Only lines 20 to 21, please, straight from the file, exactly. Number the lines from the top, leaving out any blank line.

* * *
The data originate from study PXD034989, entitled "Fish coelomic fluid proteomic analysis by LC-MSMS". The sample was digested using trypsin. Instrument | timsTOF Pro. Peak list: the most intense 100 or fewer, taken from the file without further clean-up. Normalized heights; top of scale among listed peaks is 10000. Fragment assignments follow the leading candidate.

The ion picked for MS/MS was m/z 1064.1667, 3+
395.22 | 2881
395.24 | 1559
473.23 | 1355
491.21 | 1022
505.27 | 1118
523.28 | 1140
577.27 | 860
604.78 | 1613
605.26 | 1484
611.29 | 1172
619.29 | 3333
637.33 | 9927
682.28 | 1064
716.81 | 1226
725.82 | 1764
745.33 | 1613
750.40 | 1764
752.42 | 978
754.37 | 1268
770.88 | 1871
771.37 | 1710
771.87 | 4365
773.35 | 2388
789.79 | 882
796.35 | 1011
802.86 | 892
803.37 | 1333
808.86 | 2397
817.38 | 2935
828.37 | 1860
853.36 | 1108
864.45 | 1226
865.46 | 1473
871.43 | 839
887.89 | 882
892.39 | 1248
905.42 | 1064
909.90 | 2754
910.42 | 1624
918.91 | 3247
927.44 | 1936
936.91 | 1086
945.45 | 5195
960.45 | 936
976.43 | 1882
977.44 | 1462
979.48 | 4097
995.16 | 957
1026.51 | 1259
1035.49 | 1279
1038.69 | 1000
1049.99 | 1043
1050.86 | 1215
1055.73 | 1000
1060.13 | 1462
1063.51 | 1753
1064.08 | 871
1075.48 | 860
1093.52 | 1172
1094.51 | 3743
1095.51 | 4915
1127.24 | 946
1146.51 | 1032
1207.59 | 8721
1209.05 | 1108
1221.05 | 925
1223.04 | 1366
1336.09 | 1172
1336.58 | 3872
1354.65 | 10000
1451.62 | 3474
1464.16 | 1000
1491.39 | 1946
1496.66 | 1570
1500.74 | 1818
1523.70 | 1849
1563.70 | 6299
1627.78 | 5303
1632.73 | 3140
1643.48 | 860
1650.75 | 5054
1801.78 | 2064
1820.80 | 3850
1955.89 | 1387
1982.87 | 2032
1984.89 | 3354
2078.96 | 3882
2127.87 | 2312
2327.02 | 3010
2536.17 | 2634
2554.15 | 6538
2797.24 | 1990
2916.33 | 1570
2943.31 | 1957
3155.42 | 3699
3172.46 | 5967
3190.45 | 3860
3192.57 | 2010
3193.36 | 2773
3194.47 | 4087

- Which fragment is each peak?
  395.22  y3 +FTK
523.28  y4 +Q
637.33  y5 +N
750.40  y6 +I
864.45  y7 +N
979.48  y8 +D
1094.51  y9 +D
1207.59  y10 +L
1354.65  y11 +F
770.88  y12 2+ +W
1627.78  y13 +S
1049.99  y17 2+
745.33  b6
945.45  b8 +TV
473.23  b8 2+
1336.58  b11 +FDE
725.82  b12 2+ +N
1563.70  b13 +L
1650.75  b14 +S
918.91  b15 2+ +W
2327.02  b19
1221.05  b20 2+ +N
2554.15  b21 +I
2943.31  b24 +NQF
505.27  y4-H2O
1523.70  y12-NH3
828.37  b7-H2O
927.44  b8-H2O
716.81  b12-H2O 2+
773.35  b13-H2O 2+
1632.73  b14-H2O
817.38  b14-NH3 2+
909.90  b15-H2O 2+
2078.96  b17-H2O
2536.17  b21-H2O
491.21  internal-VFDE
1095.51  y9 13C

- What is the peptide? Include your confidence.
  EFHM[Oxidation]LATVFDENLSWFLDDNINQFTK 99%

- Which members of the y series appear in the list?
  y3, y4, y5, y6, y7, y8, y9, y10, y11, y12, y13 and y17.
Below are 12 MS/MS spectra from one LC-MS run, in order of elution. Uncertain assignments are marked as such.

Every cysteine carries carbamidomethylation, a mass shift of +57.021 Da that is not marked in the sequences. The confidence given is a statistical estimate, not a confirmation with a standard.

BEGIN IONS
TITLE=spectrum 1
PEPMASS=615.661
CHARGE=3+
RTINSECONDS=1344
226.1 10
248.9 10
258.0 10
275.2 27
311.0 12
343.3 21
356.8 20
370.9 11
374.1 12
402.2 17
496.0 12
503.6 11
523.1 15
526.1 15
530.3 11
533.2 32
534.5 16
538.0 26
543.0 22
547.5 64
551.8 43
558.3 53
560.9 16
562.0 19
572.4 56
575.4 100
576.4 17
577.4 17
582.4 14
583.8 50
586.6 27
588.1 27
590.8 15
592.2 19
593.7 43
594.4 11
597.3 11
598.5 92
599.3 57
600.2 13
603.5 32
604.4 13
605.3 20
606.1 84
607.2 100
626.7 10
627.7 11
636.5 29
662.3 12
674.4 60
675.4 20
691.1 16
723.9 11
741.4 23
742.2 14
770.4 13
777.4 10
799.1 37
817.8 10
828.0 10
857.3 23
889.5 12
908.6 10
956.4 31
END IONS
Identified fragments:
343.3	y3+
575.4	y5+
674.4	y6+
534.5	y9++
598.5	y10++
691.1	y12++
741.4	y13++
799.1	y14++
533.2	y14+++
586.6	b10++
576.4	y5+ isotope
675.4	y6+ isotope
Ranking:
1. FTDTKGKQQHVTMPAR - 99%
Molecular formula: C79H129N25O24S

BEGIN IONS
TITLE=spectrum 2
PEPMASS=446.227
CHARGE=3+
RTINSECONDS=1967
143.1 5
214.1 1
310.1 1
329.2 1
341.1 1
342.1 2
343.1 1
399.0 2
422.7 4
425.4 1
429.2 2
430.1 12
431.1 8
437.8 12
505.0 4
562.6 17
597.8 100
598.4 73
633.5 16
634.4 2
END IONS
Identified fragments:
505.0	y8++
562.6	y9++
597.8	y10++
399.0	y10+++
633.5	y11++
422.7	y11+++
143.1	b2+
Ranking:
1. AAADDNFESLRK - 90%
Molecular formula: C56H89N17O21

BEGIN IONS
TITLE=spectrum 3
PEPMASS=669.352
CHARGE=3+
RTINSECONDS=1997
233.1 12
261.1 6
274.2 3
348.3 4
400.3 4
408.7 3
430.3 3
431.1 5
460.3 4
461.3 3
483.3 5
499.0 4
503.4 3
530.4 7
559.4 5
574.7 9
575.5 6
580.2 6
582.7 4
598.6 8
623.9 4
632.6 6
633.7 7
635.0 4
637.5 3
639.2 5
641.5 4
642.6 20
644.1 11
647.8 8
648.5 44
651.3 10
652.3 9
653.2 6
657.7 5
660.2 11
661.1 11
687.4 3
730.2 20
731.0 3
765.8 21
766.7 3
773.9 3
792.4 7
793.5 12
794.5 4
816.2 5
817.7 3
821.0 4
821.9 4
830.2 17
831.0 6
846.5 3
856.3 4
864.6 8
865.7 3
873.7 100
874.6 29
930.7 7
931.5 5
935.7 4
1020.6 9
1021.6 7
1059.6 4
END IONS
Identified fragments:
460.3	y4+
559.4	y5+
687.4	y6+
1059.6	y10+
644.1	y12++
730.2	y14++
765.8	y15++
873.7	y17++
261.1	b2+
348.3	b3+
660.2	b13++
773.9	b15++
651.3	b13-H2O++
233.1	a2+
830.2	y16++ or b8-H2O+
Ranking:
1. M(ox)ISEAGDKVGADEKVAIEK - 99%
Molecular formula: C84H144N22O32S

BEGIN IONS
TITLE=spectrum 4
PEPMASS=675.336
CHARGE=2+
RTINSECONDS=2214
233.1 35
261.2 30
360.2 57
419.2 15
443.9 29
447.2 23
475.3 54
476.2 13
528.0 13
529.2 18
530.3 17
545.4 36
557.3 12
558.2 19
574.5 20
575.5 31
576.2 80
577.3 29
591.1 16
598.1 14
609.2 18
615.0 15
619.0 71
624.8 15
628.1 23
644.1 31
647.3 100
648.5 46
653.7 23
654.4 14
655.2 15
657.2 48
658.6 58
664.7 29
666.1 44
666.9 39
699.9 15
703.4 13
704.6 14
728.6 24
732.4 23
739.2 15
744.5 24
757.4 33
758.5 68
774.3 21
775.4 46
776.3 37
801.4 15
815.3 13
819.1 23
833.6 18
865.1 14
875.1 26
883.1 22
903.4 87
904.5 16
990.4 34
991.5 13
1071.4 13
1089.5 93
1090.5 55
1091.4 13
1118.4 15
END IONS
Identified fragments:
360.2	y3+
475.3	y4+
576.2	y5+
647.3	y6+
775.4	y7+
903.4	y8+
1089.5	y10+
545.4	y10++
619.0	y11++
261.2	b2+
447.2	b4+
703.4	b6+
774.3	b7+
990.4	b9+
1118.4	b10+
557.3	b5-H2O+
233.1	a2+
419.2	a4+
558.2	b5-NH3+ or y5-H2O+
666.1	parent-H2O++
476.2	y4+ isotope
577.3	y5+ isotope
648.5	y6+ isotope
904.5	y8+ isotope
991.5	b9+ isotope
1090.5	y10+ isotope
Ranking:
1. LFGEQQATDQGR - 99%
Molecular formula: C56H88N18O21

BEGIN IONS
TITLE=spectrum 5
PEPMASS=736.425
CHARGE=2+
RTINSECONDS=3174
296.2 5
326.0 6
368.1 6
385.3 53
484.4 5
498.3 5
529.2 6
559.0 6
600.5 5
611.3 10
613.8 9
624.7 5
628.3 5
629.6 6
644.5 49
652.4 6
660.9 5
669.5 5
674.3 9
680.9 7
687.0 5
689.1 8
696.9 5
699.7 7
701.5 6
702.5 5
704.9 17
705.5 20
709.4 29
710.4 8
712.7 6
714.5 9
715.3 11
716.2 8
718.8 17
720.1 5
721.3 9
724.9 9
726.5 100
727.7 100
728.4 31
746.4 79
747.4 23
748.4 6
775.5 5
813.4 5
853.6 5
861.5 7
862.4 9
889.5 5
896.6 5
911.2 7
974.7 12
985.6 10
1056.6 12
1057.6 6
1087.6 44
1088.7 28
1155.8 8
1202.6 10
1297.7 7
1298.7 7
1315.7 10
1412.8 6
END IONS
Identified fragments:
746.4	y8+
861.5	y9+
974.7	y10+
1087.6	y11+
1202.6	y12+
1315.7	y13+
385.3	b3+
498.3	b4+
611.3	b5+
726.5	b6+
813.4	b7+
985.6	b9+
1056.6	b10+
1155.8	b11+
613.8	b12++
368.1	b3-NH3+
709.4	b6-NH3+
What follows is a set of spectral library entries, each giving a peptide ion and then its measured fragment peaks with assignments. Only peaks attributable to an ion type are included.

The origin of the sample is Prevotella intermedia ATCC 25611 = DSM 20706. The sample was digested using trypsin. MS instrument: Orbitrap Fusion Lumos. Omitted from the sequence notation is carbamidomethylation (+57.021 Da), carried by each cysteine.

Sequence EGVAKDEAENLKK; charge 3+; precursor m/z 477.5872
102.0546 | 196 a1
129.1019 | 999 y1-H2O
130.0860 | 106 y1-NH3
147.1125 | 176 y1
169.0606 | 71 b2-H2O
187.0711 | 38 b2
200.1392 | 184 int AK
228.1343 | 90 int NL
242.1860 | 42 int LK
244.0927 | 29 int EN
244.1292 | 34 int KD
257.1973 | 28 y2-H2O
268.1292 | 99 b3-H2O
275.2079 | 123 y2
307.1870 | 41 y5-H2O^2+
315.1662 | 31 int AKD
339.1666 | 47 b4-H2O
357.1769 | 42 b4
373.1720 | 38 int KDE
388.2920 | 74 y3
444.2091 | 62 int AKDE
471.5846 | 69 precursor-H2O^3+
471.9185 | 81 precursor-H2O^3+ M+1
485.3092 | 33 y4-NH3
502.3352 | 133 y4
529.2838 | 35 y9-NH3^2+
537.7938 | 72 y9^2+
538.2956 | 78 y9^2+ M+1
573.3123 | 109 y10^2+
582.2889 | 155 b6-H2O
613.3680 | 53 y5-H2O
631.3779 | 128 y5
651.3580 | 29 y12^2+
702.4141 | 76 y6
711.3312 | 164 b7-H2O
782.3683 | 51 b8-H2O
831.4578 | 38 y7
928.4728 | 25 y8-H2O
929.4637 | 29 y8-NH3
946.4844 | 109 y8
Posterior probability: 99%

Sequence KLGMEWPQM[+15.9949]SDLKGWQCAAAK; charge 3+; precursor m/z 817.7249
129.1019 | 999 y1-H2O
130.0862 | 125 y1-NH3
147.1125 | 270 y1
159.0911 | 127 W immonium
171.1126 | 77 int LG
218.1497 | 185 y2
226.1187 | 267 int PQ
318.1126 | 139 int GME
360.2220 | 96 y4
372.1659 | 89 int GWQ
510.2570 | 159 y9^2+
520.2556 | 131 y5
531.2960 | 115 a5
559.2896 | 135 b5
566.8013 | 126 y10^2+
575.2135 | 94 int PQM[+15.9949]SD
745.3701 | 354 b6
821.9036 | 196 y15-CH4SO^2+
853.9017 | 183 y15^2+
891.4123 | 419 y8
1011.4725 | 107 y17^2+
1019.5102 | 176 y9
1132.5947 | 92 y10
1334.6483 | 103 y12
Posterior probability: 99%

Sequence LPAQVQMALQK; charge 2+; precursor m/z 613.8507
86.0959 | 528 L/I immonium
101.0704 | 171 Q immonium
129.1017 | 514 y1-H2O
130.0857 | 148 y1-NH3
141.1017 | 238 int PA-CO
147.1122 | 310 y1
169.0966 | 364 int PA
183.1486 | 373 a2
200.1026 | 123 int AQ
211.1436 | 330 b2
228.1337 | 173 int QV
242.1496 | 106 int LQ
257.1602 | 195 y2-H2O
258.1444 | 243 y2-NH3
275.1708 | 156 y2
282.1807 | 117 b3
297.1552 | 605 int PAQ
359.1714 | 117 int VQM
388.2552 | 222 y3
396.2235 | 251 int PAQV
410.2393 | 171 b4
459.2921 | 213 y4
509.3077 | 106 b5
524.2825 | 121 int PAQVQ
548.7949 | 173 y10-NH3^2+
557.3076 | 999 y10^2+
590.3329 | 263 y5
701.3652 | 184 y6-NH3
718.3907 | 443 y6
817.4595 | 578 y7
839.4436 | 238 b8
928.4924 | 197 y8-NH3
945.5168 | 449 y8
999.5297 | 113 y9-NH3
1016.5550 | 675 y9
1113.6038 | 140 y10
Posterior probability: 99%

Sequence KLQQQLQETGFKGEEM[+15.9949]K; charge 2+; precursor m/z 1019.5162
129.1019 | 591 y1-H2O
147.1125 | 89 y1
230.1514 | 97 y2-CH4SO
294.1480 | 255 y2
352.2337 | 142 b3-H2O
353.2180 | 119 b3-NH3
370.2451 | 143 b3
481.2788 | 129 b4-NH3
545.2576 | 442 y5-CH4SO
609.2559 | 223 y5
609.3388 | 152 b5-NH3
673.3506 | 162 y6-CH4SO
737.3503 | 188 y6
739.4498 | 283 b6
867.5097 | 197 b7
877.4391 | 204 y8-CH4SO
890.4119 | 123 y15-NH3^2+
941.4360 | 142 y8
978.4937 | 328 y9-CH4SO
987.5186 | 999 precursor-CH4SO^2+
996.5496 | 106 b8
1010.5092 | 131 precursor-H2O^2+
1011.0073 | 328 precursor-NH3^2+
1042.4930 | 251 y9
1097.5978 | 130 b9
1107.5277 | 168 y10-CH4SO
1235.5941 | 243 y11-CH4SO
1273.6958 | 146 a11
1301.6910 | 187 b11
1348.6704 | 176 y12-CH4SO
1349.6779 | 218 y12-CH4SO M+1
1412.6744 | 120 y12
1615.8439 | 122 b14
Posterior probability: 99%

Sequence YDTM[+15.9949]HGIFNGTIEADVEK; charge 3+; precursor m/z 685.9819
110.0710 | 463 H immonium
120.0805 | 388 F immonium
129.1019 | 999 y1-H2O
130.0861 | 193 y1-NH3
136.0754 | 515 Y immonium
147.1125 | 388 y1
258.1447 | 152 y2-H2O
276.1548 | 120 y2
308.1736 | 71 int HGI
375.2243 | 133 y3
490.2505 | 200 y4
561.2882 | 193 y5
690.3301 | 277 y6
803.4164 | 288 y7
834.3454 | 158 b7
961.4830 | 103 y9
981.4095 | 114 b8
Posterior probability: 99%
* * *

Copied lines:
752.42 | 978
754.37 | 1268